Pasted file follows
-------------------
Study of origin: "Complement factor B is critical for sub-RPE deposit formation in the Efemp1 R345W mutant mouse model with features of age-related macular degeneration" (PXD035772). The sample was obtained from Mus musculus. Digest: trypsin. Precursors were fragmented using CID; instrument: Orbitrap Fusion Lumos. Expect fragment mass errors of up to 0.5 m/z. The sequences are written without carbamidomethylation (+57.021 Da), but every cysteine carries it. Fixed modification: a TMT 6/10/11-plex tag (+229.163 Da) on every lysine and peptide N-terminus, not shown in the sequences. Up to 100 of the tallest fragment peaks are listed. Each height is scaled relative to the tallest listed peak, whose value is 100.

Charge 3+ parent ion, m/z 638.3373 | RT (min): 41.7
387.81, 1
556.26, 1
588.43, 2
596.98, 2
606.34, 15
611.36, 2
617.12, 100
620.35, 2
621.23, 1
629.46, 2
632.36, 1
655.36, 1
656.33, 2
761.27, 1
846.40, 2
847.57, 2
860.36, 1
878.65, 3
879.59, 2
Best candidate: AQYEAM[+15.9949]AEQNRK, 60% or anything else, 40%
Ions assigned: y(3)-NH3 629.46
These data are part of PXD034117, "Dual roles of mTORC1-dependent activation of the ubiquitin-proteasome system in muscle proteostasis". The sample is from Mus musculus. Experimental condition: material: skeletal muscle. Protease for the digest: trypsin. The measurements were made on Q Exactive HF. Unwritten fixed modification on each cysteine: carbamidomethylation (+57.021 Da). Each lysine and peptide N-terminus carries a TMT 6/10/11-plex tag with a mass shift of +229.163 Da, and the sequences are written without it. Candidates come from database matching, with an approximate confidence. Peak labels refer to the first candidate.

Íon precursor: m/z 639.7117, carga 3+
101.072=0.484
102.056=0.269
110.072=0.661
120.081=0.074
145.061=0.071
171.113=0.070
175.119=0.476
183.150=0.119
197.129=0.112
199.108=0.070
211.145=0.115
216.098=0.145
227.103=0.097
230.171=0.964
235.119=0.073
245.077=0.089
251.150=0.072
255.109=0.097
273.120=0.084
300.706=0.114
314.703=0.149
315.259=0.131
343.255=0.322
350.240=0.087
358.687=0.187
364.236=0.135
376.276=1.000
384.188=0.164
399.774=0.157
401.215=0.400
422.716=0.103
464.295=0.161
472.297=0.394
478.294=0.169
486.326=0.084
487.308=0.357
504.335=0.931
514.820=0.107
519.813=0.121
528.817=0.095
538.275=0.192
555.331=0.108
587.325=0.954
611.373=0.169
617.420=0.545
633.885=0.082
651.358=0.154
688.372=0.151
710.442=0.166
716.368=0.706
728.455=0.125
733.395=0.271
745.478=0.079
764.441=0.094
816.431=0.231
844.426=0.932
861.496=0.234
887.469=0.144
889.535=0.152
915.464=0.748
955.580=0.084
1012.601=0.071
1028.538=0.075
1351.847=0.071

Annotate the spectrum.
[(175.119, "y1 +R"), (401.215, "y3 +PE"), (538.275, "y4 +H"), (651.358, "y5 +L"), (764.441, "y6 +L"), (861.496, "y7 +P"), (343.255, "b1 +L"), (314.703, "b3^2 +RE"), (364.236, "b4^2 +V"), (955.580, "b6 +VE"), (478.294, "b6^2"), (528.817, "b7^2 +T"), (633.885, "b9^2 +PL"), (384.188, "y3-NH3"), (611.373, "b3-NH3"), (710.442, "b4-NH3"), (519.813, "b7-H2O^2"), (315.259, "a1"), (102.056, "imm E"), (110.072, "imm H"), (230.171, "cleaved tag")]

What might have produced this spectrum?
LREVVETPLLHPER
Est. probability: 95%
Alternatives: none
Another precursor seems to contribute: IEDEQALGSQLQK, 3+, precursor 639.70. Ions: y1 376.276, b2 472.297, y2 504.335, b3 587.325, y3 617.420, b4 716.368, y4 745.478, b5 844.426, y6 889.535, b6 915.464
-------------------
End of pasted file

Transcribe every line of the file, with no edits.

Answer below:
Study of origin: "Complement factor B is critical for sub-RPE deposit formation in the Efemp1 R345W mutant mouse model with features of age-related macular degeneration" (PXD035772). The sample was obtained from Mus musculus. Digest: trypsin. Precursors were fragmented using CID; instrument: Orbitrap Fusion Lumos. Expect fragment mass errors of up to 0.5 m/z. The sequences are written without carbamidomethylation (+57.021 Da), but every cysteine carries it. Fixed modification: a TMT 6/10/11-plex tag (+229.163 Da) on every lysine and peptide N-terminus, not shown in the sequences. Up to 100 of the tallest fragment peaks are listed. Each height is scaled relative to the tallest listed peak, whose value is 100.

Charge 3+ parent ion, m/z 638.3373 | RT (min): 41.7
387.81, 1
556.26, 1
588.43, 2
596.98, 2
606.34, 15
611.36, 2
617.12, 100
620.35, 2
621.23, 1
629.46, 2
632.36, 1
655.36, 1
656.33, 2
761.27, 1
846.40, 2
847.57, 2
860.36, 1
878.65, 3
879.59, 2
Best candidate: AQYEAM[+15.9949]AEQNRK, 60% or anything else, 40%
Ions assigned: y(3)-NH3 629.46
These data are part of PXD034117, "Dual roles of mTORC1-dependent activation of the ubiquitin-proteasome system in muscle proteostasis". The sample is from Mus musculus. Experimental condition: material: skeletal muscle. Protease for the digest: trypsin. The measurements were made on Q Exactive HF. Unwritten fixed modification on each cysteine: carbamidomethylation (+57.021 Da). Each lysine and peptide N-terminus carries a TMT 6/10/11-plex tag with a mass shift of +229.163 Da, and the sequences are written without it. Candidates come from database matching, with an approximate confidence. Peak labels refer to the first candidate.

Íon precursor: m/z 639.7117, carga 3+
101.072=0.484
102.056=0.269
110.072=0.661
120.081=0.074
145.061=0.071
171.113=0.070
175.119=0.476
183.150=0.119
197.129=0.112
199.108=0.070
211.145=0.115
216.098=0.145
227.103=0.097
230.171=0.964
235.119=0.073
245.077=0.089
251.150=0.072
255.109=0.097
273.120=0.084
300.706=0.114
314.703=0.149
315.259=0.131
343.255=0.322
350.240=0.087
358.687=0.187
364.236=0.135
376.276=1.000
384.188=0.164
399.774=0.157
401.215=0.400
422.716=0.103
464.295=0.161
472.297=0.394
478.294=0.169
486.326=0.084
487.308=0.357
504.335=0.931
514.820=0.107
519.813=0.121
528.817=0.095
538.275=0.192
555.331=0.108
587.325=0.954
611.373=0.169
617.420=0.545
633.885=0.082
651.358=0.154
688.372=0.151
710.442=0.166
716.368=0.706
728.455=0.125
733.395=0.271
745.478=0.079
764.441=0.094
816.431=0.231
844.426=0.932
861.496=0.234
887.469=0.144
889.535=0.152
915.464=0.748
955.580=0.084
1012.601=0.071
1028.538=0.075
1351.847=0.071

Annotate the spectrum.
[(175.119, "y1 +R"), (401.215, "y3 +PE"), (538.275, "y4 +H"), (651.358, "y5 +L"), (764.441, "y6 +L"), (861.496, "y7 +P"), (343.255, "b1 +L"), (314.703, "b3^2 +RE"), (364.236, "b4^2 +V"), (955.580, "b6 +VE"), (478.294, "b6^2"), (528.817, "b7^2 +T"), (633.885, "b9^2 +PL"), (384.188, "y3-NH3"), (611.373, "b3-NH3"), (710.442, "b4-NH3"), (519.813, "b7-H2O^2"), (315.259, "a1"), (102.056, "imm E"), (110.072, "imm H"), (230.171, "cleaved tag")]

What might have produced this spectrum?
LREVVETPLLHPER
Est. probability: 95%
Alternatives: none
Another precursor seems to contribute: IEDEQALGSQLQK, 3+, precursor 639.70. Ions: y1 376.276, b2 472.297, y2 504.335, b3 587.325, y3 617.420, b4 716.368, y4 745.478, b5 844.426, y6 889.535, b6 915.464